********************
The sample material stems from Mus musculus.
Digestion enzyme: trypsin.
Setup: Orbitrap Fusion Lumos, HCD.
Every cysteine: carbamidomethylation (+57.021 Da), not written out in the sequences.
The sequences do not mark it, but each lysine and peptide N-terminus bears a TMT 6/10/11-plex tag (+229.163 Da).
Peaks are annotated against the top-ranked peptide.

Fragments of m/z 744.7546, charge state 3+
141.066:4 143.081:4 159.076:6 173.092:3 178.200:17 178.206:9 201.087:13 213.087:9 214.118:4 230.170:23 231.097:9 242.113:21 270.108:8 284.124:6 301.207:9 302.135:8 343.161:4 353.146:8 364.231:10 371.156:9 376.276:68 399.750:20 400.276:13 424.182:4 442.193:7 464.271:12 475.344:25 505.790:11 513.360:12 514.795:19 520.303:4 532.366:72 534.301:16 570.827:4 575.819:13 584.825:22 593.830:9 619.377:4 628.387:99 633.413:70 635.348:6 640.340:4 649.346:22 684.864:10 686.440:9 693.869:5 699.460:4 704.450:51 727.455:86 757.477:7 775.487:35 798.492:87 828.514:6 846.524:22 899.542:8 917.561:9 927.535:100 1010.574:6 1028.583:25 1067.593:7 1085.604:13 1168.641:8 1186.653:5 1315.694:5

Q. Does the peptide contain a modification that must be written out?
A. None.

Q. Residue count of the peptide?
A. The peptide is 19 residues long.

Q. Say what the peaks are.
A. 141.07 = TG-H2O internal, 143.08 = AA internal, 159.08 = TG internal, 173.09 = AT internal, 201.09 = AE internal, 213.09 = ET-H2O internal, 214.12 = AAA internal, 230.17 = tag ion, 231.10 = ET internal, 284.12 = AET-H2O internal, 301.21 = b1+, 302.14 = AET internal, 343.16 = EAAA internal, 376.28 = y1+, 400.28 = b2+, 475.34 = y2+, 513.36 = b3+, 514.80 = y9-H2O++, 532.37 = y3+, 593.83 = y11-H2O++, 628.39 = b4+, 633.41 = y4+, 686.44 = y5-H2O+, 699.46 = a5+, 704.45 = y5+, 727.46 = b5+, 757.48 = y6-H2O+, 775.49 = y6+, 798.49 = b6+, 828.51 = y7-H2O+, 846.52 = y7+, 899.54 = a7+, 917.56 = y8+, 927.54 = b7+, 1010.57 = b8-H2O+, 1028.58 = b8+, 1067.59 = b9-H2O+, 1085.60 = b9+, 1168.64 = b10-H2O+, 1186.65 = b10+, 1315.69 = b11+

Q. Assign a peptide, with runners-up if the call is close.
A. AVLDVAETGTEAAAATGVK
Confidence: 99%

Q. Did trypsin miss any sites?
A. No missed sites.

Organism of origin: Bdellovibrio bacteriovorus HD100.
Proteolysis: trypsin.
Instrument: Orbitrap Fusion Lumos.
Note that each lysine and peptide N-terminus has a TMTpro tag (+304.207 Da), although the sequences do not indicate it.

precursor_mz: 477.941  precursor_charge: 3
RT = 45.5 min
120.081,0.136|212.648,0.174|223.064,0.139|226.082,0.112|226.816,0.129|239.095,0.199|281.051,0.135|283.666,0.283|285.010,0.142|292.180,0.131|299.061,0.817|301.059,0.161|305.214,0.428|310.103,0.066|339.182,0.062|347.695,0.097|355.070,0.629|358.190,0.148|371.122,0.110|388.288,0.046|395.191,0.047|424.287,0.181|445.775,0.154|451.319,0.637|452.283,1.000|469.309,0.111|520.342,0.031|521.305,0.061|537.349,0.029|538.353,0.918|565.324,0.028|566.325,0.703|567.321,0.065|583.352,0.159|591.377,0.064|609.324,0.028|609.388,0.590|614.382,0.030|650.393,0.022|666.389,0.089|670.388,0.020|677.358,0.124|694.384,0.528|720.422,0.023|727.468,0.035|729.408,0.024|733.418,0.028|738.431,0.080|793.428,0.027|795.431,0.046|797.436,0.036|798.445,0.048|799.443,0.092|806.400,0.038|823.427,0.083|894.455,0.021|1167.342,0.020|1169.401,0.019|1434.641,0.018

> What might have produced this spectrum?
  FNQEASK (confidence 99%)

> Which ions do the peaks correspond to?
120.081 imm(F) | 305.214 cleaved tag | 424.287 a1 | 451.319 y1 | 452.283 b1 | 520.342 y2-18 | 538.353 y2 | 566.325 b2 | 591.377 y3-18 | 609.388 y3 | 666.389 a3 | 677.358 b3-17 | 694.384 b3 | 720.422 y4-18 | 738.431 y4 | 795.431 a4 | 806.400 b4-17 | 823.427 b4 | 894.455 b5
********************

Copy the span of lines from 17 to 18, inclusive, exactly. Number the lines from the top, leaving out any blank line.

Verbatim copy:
Confidence: 99%

Q. Did trypsin miss any sites?